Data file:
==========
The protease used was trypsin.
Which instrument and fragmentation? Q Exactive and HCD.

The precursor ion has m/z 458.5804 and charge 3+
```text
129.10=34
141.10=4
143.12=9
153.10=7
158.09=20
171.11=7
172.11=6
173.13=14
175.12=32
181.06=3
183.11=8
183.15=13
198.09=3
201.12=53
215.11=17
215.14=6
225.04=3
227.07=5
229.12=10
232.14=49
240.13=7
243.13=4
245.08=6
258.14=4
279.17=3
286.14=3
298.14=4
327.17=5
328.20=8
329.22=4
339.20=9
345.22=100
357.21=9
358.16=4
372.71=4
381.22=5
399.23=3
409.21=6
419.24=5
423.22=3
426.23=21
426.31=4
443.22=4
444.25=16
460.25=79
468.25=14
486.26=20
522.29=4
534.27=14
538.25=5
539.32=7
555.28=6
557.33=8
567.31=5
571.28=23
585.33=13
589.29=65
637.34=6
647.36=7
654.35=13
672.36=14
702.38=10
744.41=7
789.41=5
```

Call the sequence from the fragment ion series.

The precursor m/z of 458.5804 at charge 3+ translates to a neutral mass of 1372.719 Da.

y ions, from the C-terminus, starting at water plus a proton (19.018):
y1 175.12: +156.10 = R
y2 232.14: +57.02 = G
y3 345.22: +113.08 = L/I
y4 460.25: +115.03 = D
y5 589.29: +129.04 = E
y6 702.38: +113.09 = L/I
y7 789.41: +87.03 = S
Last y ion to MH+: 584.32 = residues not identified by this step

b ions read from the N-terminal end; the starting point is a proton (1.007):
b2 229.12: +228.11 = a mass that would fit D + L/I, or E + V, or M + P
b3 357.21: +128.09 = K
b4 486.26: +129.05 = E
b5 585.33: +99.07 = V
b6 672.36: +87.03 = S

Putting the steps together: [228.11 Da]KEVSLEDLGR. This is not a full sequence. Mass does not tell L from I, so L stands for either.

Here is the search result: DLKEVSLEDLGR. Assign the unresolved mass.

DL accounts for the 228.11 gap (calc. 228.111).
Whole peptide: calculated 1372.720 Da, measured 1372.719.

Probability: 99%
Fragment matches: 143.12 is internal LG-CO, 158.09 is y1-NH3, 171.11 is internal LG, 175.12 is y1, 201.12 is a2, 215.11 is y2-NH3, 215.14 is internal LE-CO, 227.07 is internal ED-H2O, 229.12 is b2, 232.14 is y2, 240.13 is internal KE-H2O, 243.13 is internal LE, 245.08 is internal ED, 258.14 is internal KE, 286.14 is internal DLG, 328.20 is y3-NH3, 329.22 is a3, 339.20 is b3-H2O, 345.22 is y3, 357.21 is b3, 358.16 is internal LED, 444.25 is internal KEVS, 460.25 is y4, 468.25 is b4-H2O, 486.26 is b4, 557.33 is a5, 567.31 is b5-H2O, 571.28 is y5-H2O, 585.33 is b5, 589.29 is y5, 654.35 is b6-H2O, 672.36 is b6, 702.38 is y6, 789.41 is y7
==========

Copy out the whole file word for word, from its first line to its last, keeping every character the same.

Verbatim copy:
The protease used was trypsin.
Which instrument and fragmentation? Q Exactive and HCD.

The precursor ion has m/z 458.5804 and charge 3+
```text
129.10=34
141.10=4
143.12=9
153.10=7
158.09=20
171.11=7
172.11=6
173.13=14
175.12=32
181.06=3
183.11=8
183.15=13
198.09=3
201.12=53
215.11=17
215.14=6
225.04=3
227.07=5
229.12=10
232.14=49
240.13=7
243.13=4
245.08=6
258.14=4
279.17=3
286.14=3
298.14=4
327.17=5
328.20=8
329.22=4
339.20=9
345.22=100
357.21=9
358.16=4
372.71=4
381.22=5
399.23=3
409.21=6
419.24=5
423.22=3
426.23=21
426.31=4
443.22=4
444.25=16
460.25=79
468.25=14
486.26=20
522.29=4
534.27=14
538.25=5
539.32=7
555.28=6
557.33=8
567.31=5
571.28=23
585.33=13
589.29=65
637.34=6
647.36=7
654.35=13
672.36=14
702.38=10
744.41=7
789.41=5
```

Call the sequence from the fragment ion series.

The precursor m/z of 458.5804 at charge 3+ translates to a neutral mass of 1372.719 Da.

y ions, from the C-terminus, starting at water plus a proton (19.018):
y1 175.12: +156.10 = R
y2 232.14: +57.02 = G
y3 345.22: +113.08 = L/I
y4 460.25: +115.03 = D
y5 589.29: +129.04 = E
y6 702.38: +113.09 = L/I
y7 789.41: +87.03 = S
Last y ion to MH+: 584.32 = residues not identified by this step

b ions read from the N-terminal end; the starting point is a proton (1.007):
b2 229.12: +228.11 = a mass that would fit D + L/I, or E + V, or M + P
b3 357.21: +128.09 = K
b4 486.26: +129.05 = E
b5 585.33: +99.07 = V
b6 672.36: +87.03 = S

Putting the steps together: [228.11 Da]KEVSLEDLGR. This is not a full sequence. Mass does not tell L from I, so L stands for either.

Here is the search result: DLKEVSLEDLGR. Assign the unresolved mass.

DL accounts for the 228.11 gap (calc. 228.111).
Whole peptide: calculated 1372.720 Da, measured 1372.719.

Probability: 99%
Fragment matches: 143.12 is internal LG-CO, 158.09 is y1-NH3, 171.11 is internal LG, 175.12 is y1, 201.12 is a2, 215.11 is y2-NH3, 215.14 is internal LE-CO, 227.07 is internal ED-H2O, 229.12 is b2, 232.14 is y2, 240.13 is internal KE-H2O, 243.13 is internal LE, 245.08 is internal ED, 258.14 is internal KE, 286.14 is internal DLG, 328.20 is y3-NH3, 329.22 is a3, 339.20 is b3-H2O, 345.22 is y3, 357.21 is b3, 358.16 is internal LED, 444.25 is internal KEVS, 460.25 is y4, 468.25 is b4-H2O, 486.26 is b4, 557.33 is a5, 567.31 is b5-H2O, 571.28 is y5-H2O, 585.33 is b5, 589.29 is y5, 654.35 is b6-H2O, 672.36 is b6, 702.38 is y6, 789.41 is y7